Further, each EHR's warehouse is an island unto itself because it uses a different layout, nomenclature, and even language designed to make changing to a competitor as difficult as possible by making data migration to a new system an expensive and daunting process. Until Congress stepped in, exorbitant ransoms imposed by some EHR companies to translate the data into the standard language are effectively bad memories.

The Wall of Interoperability

Still, federal law, which prescribes that all EHR data is to be contained in a standard format called a CCDA (Consolidated Clinical Document Architecture, if you must know), to be certified. The law, however, has more loopholes than grandma's knitting.

That makes the new healthcare information highways, population health, and similar programs that convert EHR warehoused data into usable information for physicians and other healthcare providers (among a host of other enabling and time-saving features), the ultimate solution hobbled by that EHR industry manufactured wall to data called "interoperability."

Circumventing EHR companies by automating removal of the CCDAs out of EHR systems has been solved by a very clever few, as has even making them interactive, but it comes at a cost because each version of each EHR has to be done separately.

To achieve a single-keystroke model (inputting data only one time), which is not only desirable but the only way to get people to use it, tons of EHR data has to be machine translated into a common language, delimited, mapped, parsed, validated, and, finally, populated into a common platform so that it can be made into something useful for providers. Every day. That takes lots of time, money, and skill, which can be undone by EHR companies at will every time they issue an upgrade, new version, or even a simple update — and expensively redone.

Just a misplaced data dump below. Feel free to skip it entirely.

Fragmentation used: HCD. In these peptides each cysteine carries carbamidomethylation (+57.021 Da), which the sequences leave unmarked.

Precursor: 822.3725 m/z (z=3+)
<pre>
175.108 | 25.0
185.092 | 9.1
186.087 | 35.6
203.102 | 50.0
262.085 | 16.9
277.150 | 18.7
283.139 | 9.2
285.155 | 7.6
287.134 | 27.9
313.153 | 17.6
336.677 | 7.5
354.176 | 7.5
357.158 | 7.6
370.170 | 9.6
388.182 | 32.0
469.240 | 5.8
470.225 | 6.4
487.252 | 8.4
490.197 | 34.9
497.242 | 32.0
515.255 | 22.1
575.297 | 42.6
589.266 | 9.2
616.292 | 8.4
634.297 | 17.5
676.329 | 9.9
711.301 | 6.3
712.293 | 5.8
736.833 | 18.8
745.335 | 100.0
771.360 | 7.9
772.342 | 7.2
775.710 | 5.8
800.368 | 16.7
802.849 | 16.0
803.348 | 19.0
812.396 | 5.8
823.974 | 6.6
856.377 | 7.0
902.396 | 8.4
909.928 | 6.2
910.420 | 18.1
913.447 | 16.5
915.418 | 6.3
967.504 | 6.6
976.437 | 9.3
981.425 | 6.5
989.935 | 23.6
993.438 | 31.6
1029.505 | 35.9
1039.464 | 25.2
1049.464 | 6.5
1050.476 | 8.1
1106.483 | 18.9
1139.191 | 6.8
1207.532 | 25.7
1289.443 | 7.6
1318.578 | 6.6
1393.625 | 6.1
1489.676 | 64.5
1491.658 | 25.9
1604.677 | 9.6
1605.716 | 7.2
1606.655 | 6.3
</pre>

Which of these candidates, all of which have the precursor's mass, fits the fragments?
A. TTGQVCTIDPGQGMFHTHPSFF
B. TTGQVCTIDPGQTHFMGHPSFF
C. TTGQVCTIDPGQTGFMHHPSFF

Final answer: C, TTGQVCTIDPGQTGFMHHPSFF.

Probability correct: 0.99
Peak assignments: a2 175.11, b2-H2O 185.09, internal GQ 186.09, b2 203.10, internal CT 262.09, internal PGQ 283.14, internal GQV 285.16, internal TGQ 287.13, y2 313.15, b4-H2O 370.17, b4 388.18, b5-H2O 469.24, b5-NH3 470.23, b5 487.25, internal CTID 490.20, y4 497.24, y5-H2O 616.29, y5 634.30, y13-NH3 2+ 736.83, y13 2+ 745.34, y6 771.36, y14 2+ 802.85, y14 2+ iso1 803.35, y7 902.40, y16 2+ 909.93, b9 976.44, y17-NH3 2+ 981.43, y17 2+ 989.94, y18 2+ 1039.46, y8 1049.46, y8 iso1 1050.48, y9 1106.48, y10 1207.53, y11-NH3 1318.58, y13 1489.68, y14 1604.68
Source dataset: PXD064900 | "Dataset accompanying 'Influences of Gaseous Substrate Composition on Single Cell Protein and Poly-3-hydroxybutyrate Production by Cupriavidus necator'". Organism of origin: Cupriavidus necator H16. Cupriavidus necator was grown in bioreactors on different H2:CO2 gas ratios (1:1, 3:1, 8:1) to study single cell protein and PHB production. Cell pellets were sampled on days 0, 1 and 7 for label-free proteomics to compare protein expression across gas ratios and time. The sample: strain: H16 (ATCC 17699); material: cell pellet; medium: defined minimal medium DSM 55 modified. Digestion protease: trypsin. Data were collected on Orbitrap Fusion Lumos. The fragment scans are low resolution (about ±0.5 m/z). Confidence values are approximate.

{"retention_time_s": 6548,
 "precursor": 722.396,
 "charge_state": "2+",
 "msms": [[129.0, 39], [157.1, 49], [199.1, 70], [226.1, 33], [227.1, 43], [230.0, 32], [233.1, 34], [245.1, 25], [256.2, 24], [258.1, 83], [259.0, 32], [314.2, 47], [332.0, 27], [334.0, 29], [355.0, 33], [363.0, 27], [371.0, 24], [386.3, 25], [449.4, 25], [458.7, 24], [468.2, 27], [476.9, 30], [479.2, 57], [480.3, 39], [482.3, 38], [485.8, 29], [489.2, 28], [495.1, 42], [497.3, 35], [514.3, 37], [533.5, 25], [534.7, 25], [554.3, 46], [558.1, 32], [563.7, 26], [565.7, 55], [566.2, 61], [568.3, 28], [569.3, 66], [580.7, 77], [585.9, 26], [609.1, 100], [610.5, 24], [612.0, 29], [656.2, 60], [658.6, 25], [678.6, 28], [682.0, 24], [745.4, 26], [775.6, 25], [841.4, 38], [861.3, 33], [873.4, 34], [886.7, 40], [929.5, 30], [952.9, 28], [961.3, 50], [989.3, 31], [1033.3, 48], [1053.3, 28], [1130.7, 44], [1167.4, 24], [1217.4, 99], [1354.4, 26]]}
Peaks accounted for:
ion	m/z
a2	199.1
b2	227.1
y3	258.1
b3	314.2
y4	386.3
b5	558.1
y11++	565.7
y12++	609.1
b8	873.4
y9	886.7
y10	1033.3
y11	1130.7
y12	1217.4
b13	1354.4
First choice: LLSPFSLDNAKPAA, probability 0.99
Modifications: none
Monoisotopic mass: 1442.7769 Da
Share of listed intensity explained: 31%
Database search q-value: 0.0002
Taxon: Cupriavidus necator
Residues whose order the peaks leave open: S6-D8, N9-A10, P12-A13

In return, providers get useful, time-saving tools that can allow them to do much more in much less time, which is the key to a reasonable quality of life for physicians.

That makes effective population health, let alone enhancing it by new wireless, personal smartphone app-enabled diagnostics, equivalent to baking a cake by having to get and process the raw ingredients from farmers and dairies instead of a cake mix from the supermarket.

The obvious solution, of course, is to pull the data directly into the information manufacturers' systems, circumventing the EHR warehouses, which will be hoisted by their own petard in the open ocean without a paddle because information systems cannot be EHR-specific to be effective.

In the end, there is a bright future for developers, physicians, healthcare providers and, especially, patients.

EHR companies? They took a different road. The survivors will join the program, and the time to do so is so very close.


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Do We Need Patient Relationship Management (PRM) Systems? | The Health Care Blog

Do We Need Patient Relationship Management (PRM) Systems? | The Health Care Blog | EHR and Health IT Consulting | Scoop.it
As a primary care doctor in San Francisco and Silicon Valley, I have been searching for the holy grail of patient engagement for over 15 years. My journey began with alpha-numeric pager and a medical degree. I shared my pager number with my patients along with a pledge to call them back within 15-minutes, 24-hours a day. My communications evolved into email and texting, with the predicate that by enhancing communication, I could carefully guide my patients down the byzantine corridors of healthcare – with a high probability we could avoid mistakes – if they would agree to share the ownership of their treatment plan. My life’s work has been where the rubber meets the road; where doctors interface with patients: office, hospital, home or smartphone.

Technology has washed over almost every industry and transformed it, radically. Healthcare is on the precipice of destiny. The wave is here.